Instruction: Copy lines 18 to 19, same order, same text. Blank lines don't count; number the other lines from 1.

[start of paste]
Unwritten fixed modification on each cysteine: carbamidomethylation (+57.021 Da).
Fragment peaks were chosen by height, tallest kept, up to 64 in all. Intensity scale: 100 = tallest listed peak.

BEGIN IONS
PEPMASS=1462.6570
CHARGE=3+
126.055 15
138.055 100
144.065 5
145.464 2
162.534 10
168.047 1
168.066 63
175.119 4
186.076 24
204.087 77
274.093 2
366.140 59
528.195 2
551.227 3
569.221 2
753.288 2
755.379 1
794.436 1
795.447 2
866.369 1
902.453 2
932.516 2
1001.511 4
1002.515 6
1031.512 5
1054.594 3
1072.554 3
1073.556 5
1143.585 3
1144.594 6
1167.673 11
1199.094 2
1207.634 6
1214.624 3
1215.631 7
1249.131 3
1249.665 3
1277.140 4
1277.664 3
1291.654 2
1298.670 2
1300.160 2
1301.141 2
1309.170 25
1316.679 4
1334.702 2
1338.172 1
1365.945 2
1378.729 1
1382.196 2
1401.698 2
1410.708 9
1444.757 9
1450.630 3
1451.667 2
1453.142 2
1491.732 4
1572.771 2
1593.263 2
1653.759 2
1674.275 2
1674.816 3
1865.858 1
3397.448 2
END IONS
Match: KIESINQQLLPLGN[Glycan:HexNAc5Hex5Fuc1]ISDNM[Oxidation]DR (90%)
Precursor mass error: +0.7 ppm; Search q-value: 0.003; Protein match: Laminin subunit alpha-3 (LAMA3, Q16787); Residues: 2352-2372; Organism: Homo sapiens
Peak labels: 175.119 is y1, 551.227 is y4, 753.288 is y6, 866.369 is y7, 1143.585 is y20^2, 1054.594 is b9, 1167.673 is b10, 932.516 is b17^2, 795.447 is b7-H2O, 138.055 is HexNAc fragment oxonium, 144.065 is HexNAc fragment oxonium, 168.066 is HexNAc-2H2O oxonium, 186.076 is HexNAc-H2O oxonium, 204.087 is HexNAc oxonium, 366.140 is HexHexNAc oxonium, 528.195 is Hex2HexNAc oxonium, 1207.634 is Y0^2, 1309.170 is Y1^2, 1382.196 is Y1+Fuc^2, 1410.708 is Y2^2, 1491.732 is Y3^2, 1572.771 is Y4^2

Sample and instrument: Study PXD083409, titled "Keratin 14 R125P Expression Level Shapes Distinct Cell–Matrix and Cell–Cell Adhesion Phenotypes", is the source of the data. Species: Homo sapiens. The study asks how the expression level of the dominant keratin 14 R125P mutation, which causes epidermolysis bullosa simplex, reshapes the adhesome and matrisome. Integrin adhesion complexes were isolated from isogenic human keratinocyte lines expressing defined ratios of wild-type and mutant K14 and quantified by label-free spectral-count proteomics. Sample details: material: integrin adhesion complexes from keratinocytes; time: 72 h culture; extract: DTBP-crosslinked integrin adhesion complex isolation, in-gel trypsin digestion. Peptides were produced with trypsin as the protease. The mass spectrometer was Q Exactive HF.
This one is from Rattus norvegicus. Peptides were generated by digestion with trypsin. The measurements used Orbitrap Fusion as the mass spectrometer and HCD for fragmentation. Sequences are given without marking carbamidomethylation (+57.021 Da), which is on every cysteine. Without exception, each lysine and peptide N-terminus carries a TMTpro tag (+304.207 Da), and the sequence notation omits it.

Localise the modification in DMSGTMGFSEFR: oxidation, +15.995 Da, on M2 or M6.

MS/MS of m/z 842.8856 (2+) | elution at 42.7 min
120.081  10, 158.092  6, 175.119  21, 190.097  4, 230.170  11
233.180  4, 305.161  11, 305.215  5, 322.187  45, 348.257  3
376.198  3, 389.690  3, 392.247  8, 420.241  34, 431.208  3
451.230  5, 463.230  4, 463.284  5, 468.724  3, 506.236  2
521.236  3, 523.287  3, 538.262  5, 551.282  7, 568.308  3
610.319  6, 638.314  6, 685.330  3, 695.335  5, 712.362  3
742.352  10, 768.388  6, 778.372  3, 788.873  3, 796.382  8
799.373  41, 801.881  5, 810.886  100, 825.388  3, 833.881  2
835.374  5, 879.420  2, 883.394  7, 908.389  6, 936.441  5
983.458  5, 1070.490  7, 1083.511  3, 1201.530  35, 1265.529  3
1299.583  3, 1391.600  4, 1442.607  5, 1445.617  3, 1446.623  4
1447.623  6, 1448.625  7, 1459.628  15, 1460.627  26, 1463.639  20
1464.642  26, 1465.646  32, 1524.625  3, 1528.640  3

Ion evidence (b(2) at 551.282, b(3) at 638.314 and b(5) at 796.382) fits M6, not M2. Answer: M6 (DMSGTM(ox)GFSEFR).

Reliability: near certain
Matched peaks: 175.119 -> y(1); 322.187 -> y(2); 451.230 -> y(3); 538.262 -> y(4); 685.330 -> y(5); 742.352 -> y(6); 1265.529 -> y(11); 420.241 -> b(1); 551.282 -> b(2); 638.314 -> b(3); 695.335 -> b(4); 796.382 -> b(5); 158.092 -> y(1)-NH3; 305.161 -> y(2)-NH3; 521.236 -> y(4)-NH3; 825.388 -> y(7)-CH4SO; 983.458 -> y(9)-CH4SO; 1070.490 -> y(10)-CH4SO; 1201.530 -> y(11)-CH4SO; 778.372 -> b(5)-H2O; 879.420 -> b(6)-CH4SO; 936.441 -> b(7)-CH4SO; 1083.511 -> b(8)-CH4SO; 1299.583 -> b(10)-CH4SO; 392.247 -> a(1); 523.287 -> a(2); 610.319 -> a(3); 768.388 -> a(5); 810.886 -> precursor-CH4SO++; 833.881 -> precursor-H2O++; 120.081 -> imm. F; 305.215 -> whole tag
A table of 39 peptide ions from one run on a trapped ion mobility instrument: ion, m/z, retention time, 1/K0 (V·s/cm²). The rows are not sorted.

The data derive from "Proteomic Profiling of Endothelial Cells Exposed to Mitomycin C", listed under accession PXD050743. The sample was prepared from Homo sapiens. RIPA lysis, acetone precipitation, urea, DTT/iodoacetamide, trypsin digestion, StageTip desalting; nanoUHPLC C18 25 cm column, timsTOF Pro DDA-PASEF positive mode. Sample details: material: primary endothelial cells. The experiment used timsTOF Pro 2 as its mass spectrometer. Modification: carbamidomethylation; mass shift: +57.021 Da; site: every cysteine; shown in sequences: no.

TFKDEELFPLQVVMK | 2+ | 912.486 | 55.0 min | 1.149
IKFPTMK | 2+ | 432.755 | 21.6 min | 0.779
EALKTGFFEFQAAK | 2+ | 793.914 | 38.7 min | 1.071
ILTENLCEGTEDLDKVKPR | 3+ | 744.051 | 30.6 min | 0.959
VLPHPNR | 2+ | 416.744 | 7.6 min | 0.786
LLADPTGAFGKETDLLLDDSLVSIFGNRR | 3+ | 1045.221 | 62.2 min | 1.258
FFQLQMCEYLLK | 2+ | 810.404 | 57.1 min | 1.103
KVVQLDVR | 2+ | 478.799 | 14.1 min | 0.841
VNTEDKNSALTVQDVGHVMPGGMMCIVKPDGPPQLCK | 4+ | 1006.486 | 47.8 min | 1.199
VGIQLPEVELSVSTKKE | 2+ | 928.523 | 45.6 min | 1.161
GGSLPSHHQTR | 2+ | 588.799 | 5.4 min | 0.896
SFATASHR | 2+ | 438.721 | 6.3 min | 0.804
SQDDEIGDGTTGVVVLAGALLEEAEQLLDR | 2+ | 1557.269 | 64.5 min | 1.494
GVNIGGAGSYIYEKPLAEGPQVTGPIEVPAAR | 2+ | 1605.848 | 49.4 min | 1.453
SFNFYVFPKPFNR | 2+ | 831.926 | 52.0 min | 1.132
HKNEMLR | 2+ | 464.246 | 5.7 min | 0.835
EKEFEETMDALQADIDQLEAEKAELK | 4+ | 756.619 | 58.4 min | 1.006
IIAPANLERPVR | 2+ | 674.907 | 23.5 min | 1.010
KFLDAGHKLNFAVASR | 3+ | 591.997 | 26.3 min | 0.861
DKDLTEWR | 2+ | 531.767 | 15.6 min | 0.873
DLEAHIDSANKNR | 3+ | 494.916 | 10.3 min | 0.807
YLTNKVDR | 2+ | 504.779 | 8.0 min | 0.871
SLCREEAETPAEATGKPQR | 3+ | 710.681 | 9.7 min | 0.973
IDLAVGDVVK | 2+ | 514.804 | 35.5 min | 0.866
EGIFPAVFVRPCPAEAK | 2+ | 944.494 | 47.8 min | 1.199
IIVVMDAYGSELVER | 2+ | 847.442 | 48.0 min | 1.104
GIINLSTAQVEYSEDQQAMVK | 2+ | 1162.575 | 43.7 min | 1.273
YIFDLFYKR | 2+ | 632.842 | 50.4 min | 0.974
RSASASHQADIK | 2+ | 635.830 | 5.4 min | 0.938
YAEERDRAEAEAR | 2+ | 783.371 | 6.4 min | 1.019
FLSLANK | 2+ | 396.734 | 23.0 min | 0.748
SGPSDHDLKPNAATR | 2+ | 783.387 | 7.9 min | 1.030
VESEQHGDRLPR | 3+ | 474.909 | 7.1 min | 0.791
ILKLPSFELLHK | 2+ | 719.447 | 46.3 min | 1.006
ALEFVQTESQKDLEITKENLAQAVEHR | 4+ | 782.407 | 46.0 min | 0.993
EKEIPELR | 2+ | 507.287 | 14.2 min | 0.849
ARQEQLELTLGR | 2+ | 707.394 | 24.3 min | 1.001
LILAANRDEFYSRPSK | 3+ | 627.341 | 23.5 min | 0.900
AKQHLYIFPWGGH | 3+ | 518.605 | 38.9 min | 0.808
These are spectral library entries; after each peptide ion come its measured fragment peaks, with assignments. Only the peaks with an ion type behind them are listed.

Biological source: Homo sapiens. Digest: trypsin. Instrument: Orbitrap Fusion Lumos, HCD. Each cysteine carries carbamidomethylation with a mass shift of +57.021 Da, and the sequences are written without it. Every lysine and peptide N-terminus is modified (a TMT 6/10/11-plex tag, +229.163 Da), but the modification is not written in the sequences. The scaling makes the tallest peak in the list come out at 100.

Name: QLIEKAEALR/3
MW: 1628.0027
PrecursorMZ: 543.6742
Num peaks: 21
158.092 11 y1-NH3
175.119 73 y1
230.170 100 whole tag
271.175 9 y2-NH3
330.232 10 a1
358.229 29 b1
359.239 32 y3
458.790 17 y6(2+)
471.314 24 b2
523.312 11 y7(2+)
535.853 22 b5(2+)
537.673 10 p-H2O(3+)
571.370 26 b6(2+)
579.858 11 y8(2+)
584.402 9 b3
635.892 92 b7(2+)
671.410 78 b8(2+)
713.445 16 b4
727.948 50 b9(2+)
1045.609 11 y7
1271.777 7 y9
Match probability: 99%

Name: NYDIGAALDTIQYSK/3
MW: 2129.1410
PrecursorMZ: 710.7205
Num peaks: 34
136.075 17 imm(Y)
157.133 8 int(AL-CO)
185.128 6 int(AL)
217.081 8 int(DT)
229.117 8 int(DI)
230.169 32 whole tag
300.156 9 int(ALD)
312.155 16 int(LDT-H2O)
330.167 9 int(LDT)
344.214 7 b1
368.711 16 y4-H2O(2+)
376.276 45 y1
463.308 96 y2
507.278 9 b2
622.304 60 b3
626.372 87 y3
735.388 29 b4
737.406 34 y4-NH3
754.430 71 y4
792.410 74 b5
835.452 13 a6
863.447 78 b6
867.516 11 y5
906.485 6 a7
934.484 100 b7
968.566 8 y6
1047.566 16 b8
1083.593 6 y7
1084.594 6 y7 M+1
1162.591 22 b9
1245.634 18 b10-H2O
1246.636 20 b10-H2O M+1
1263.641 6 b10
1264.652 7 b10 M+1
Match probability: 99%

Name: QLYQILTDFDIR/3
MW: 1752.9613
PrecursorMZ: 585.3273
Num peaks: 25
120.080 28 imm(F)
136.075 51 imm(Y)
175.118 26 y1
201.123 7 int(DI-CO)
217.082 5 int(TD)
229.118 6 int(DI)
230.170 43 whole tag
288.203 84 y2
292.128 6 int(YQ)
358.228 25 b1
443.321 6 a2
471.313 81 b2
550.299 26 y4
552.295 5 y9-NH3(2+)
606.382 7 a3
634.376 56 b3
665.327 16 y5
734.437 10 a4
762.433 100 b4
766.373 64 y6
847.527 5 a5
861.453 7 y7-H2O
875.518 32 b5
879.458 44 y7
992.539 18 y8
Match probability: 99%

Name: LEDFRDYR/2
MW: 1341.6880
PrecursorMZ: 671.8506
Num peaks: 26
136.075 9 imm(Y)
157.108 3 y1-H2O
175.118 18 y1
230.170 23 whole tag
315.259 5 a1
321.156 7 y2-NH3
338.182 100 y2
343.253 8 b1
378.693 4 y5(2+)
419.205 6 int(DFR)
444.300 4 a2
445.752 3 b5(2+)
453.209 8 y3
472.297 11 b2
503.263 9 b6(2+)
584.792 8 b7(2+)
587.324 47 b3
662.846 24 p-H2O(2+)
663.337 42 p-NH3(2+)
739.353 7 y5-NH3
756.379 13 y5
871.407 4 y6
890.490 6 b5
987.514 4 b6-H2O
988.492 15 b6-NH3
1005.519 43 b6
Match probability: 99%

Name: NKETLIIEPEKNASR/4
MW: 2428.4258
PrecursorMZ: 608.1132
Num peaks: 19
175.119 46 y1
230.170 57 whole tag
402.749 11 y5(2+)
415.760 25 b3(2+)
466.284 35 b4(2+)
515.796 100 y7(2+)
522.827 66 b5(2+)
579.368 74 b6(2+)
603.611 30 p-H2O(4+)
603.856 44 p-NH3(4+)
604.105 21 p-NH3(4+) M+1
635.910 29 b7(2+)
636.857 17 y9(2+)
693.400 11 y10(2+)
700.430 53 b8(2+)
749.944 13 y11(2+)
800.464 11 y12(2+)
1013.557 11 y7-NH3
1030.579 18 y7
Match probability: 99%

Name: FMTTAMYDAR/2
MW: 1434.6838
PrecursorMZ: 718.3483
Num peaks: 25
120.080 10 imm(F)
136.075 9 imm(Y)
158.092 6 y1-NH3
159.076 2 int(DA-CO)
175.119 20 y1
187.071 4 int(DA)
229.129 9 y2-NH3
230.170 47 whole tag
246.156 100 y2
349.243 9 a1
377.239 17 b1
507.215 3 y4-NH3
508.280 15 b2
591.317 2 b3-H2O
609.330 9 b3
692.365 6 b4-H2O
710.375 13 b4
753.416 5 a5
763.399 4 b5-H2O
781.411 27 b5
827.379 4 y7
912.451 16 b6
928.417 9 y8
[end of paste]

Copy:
528.195 2
551.227 3